NOCTURNAL ANIMALS "Oh god. Not again."

NOCTURNAL ANIMALS, fashion-designer-turned-director Tom Ford’s second film (and his first since 2009’s A Single Man) looks great, and the story is intriguing and disturbing. But the movie’s a downer, and it has the misfortune of showing up in theaters exactly when we really don’t need a downer—especially one about the emotional scars of rich, well-dressed white people.

Ford’s a natural filmmaker, and with Hitchcockian ease, he pulls you into the plight of fancy-pants Los Angeles gallery owner Susan Morrow (Amy Adams), who receives a pre-publication copy of a novel written by the ex-husband she hasn’t seen in almost 20 years. With her husband out of town, she digs into it, and so do we: It follows a teacher (Jake Gyllenhaal) who embarks on a Texas road trip with his wife and teenaged daughter. They get waylaid on the interstate by a group of redneck droogs, with tragic consequences. As Susan reads, we not only see the novel’s story unfold, but also witness scenes from her relationship with its author (also played by Gyllenhaal).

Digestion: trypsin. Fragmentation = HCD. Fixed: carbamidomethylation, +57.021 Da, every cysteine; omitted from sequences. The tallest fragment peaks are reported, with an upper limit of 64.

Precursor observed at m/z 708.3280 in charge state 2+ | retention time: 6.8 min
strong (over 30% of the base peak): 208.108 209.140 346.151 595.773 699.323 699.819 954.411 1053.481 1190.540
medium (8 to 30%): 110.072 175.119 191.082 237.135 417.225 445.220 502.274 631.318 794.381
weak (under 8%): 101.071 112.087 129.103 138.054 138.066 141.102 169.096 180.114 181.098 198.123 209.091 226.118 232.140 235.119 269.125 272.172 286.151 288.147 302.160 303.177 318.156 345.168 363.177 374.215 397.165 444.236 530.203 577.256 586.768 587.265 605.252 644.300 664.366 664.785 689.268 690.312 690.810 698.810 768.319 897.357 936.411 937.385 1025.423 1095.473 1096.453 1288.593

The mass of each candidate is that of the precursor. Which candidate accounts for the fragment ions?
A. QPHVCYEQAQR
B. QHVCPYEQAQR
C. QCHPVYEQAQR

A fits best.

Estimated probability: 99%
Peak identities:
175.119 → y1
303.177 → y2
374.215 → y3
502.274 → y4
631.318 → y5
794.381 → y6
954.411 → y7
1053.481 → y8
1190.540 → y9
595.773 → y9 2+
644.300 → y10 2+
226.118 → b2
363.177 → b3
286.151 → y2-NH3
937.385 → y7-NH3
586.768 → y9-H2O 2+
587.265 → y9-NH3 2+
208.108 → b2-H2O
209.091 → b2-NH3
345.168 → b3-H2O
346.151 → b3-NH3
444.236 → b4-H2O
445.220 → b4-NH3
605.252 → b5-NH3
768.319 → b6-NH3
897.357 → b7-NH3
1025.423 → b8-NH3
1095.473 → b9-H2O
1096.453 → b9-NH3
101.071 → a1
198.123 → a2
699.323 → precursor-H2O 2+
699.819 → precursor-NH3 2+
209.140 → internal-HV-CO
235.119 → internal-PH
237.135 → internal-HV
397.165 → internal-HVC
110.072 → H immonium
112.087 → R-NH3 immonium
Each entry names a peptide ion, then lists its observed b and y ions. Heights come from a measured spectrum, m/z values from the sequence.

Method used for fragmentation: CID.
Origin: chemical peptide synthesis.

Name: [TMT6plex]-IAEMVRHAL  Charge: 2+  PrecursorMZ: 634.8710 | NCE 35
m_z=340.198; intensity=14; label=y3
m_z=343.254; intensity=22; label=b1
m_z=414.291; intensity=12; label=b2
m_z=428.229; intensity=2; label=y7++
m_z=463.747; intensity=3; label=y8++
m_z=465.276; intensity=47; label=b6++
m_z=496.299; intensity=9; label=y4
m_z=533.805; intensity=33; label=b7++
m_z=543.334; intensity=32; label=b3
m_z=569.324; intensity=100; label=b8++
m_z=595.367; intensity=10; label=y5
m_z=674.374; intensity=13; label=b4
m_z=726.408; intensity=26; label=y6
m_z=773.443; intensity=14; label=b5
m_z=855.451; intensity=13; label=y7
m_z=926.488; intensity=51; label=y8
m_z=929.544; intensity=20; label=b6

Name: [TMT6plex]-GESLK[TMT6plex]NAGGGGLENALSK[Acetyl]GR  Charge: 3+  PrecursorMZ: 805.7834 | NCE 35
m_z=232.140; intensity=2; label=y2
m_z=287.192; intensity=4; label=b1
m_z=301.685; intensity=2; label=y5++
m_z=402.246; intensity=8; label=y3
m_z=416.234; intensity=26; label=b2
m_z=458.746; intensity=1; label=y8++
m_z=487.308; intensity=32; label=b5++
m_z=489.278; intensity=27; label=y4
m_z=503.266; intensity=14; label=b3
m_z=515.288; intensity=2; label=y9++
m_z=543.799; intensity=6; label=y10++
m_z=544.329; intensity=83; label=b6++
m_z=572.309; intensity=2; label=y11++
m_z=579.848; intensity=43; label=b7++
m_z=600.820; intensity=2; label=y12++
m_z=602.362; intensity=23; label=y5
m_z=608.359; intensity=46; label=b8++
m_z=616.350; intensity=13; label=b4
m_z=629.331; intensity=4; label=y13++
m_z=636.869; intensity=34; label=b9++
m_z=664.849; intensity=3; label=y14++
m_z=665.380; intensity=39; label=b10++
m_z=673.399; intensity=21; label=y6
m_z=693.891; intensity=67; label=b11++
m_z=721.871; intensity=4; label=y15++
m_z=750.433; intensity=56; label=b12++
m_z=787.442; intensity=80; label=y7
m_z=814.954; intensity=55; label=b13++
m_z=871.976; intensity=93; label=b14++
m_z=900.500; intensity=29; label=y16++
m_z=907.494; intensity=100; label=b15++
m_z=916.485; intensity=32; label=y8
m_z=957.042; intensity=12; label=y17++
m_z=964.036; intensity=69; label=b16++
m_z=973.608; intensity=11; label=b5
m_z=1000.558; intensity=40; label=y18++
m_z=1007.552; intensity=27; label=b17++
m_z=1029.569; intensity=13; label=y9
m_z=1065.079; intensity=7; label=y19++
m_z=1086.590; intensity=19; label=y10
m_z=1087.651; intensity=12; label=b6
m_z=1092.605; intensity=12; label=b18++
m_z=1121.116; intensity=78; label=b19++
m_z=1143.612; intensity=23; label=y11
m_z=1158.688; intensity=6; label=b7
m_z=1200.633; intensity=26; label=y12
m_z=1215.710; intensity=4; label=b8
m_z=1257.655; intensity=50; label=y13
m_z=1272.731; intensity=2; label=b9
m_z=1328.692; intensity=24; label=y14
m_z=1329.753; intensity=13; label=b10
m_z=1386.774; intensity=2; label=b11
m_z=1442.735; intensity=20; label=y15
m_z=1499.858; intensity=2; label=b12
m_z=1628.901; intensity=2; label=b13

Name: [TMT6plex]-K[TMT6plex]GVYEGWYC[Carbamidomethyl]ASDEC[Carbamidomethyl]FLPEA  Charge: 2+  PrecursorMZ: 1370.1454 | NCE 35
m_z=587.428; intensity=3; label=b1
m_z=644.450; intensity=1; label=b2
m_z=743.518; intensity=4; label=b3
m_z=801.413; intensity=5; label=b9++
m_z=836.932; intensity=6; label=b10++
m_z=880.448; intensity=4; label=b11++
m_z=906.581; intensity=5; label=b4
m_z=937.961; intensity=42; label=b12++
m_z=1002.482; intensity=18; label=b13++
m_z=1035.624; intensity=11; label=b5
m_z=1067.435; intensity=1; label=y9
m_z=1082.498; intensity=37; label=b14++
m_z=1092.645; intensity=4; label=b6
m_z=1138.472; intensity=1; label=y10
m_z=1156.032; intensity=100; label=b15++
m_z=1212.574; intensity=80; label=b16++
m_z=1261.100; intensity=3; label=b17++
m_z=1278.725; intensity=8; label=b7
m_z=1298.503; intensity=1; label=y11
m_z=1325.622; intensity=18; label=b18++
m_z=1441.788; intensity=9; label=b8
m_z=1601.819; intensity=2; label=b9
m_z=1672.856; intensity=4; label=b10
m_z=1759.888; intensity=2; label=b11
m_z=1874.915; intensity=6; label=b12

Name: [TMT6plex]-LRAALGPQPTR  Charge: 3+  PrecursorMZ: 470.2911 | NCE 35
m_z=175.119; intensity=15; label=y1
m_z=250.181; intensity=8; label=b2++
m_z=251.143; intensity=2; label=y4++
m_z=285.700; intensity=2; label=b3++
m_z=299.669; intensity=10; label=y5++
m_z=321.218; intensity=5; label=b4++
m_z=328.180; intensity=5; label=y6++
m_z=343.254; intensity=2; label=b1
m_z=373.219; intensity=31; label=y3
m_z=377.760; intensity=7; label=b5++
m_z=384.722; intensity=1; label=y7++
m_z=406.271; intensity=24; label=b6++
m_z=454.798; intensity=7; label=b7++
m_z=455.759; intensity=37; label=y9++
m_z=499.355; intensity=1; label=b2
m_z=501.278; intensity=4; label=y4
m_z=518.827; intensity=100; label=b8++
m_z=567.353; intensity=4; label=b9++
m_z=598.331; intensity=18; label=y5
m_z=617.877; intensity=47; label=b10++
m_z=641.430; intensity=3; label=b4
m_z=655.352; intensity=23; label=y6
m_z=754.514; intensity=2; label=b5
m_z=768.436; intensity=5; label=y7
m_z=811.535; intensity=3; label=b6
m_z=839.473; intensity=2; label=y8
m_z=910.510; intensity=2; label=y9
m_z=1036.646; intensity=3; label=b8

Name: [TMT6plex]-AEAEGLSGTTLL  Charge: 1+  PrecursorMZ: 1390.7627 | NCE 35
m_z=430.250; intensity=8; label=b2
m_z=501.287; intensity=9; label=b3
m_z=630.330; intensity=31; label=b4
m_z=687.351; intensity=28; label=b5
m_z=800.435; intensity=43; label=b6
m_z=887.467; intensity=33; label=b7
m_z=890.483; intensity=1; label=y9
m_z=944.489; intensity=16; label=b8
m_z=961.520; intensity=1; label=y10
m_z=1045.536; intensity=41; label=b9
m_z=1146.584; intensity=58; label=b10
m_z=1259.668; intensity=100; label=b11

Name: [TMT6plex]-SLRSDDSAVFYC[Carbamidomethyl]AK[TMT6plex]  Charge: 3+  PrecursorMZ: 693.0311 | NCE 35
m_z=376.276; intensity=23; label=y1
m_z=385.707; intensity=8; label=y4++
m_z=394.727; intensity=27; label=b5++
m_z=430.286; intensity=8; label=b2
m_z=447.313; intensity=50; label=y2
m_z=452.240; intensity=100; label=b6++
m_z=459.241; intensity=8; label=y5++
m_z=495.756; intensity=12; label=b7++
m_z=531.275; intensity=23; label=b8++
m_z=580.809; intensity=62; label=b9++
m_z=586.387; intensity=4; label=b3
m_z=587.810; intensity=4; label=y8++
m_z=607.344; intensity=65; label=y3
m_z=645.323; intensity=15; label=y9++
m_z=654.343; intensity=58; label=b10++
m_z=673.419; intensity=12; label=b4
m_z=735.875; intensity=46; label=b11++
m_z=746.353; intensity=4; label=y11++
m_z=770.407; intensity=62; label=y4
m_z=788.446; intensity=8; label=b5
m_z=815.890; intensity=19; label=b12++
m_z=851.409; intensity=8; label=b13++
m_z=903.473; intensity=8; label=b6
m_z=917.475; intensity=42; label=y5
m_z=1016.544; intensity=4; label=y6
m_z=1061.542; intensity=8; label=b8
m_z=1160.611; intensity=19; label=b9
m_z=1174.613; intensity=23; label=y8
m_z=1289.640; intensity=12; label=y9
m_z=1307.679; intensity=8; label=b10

Adams and Gyllenhaal are two of the most reliable, discerning actors working today. Adams is fresh off her triumph in Arrival, Gyllenhaal has cornered the market on hunky, brooding grief, and Michael Shannon shows up to effortlessly steal a few scenes as a chain-smoking detective. Toss in Laura Linney, Michael Sheen, and Jena Malone, and it almost feels like one of those star-studded Miramax productions from back in the day, where you couldn’t swing a cat without hitting Philip Seymour Hoffman or Gwyneth Paltrow.

But while Ford’s aesthetic and ambition mark him as a genuine auteur, the existentialist shellac he slathers over everything here ends up sealing any emotional impact beneath it. Maybe it’s just bad timing, but Nocturnal Animals ends up mirroring the emptiness and decadence it means to expose.